Those suggestions “helped my business grow,” she adds. “Who would have known that hearing the keynote speaker, sitting at lunch and attending a seminar at The ARA Show would have given me this type of advice. That put me in the right direction and helped guide me business-wise in a correct path. If I hadn’t gone, I would have spent money I didn’t have.”

Over time, Woodard started turning things around, first with just the help of her sister, who volunteered her time as a business manager, and then eventually more staff. Just as they were starting to feel comfortable in their new venture, the coronavirus (COVID-19) pandemic hit. The company shut down for a mandatory period of time.

Once again, ARA played a major role in helping Woodard survive.

“ARA brought in Ami Kassar [founder and CEO of MultiFunding], who did online webinars about the Paycheck Protection Program (PPP) and everything going on. His webinars were great. If I hadn’t been part of ARA, I wouldn’t have known about the webinars, I would have never known how to do the PPP and the other loans. I applied for the PPP and the other loans. When we knew we were getting them and it was deemed that we could reopen, I brought everyone back, working different shifts in different parts of the building. No one was laid off,” she says.

Long-term tent rentals were key, even though Woodard didn’t make any real money renting them. “My personal belief is that I don’t want to take advantage of disasters,” Woodard says. “If you are a business owner in your community, you need to support your community and still be able to pay your staff.”

That meant when people needed tents after the Carr Fire, she rented her tents for three months at a time but only charged for a three-day rental. She did the same for area churches and restaurants. Those efforts paid off. “Now the largest church and so many other businesses only use us because we were there for them. We have gained so much business just because we helped them during a time of crisis,” she says.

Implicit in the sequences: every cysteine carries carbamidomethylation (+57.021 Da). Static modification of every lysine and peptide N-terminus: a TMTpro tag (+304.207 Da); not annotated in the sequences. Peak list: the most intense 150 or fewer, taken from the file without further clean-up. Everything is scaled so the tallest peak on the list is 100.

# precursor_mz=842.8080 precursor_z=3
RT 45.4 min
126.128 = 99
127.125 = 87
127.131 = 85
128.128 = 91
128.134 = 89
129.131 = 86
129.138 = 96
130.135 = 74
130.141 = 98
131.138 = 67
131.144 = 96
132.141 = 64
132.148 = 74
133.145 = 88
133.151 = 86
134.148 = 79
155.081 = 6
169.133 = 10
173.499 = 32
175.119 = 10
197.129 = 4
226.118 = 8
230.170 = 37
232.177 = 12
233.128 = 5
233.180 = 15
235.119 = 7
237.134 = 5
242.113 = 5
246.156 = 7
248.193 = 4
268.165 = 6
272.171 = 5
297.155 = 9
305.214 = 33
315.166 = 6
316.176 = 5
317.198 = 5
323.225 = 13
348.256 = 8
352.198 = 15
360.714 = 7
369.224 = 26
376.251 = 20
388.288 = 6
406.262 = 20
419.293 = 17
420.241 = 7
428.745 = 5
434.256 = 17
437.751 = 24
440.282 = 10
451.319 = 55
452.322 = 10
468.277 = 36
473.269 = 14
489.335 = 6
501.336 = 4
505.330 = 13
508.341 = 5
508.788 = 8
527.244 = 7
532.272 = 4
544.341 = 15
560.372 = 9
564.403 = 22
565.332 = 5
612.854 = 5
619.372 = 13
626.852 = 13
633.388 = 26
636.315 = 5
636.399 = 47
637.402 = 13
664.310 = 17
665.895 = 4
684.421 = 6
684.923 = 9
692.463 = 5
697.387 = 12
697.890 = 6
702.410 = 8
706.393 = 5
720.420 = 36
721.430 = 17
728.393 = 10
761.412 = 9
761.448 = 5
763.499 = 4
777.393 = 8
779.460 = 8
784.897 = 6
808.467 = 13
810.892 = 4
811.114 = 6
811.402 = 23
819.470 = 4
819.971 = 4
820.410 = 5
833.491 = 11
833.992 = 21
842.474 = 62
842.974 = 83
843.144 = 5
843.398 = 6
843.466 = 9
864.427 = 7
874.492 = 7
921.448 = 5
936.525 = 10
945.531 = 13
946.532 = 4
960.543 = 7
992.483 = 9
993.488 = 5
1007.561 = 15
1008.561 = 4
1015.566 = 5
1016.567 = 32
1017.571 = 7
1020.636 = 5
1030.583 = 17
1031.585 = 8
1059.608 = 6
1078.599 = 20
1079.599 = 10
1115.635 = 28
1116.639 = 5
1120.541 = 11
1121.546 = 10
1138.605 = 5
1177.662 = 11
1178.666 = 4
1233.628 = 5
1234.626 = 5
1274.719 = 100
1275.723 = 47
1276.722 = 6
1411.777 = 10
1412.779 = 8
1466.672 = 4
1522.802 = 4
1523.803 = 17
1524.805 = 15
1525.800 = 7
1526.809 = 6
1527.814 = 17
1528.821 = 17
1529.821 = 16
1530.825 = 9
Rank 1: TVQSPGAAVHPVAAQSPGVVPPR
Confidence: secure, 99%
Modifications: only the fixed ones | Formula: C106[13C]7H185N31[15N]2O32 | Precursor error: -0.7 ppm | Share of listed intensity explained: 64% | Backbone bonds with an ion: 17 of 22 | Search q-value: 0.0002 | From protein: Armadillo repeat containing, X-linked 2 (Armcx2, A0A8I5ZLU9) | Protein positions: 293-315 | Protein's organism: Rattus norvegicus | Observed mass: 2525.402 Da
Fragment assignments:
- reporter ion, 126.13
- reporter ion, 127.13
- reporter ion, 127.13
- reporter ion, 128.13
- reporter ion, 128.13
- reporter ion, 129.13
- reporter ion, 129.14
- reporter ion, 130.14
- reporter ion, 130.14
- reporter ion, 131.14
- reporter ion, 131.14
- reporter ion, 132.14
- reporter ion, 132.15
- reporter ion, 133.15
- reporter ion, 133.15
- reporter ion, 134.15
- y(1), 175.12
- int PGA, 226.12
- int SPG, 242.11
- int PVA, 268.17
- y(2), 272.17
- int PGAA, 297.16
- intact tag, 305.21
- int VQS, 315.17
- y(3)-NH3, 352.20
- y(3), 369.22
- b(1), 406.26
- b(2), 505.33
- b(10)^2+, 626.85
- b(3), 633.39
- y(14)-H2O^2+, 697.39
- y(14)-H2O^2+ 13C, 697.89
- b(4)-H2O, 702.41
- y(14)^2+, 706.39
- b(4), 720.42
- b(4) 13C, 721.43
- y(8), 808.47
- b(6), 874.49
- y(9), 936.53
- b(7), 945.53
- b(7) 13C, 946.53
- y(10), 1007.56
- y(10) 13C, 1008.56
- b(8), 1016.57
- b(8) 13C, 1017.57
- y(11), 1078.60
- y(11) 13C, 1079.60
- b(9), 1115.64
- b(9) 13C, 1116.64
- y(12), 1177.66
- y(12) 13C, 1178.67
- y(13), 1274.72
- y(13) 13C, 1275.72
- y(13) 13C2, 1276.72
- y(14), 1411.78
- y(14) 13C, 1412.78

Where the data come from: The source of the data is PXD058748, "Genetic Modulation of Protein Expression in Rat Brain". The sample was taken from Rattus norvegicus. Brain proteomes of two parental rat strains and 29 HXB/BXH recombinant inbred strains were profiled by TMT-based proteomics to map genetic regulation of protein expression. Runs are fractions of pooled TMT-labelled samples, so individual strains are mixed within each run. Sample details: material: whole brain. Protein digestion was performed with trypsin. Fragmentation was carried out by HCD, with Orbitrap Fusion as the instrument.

Before the end of the pandemic in 2021, Woodard purchased another area rental operation, Snows Wedding and Party Rental, which had been in business for 40 years. “We closed her location and moved everything, including her staff, to our location. That has been part of our growth,” she says.

She needed the additional staff and inventory once all the pandemic restrictions were lifted. “When things opened up, it was a tornado. We were so overbooked. At that point, we had eight people, with five answering the phone and delivering orders,” she says, adding that the level of business and stress on her and her employees wasn’t fun.

Now that business has calmed down, Woodard is assessing what the operation has achieved and what the future holds.

Woodard, third from left, takes a quick photo break with some of the members of her team. (Photo courtesy of Alyssa Rosa)

Woodard, third from left, takes a quick photo break with some of the members of her team. (Photo courtesy of Alyssa Rosa)

“In the beginning, we had to turn around the business from losing money every month to gaining money. When you are a company that can’t buy the big stuff, you have to figure out how to get the revenue in and make the customer happy and make a return on investment. We have done it with ingenuity, whether that is finding a use for our old chairs, a unique way to handle our linens or by using old dance floors as subfloors for our nice, new dance floors. I am really proud of that,” she says, adding that she couldn’t run the business without her core group of loyal employees. “They are the backbone of our business. Everybody steps up where we need them.”

Woodard’s initial goal when she purchased the rental operation was to “increase revenue by 30 percent within three to four years. I thought that was a pretty hefty goal. We achieved that in one year. Since I purchased the business, our revenue is up 43 percent,” she says.

That achievement derived from hard work, a loyal staff, being creative and the resources of ARA. Woodard plans to continue leaning into those resources as she prepares for her future growth — especially her membership in ARA.

“ARA saved our business — 100 percent,” she says again. “I cannot imagine not being part of the ARA. It’s an association that understands our industry, is fighting for our industry and can speak on our behalf.”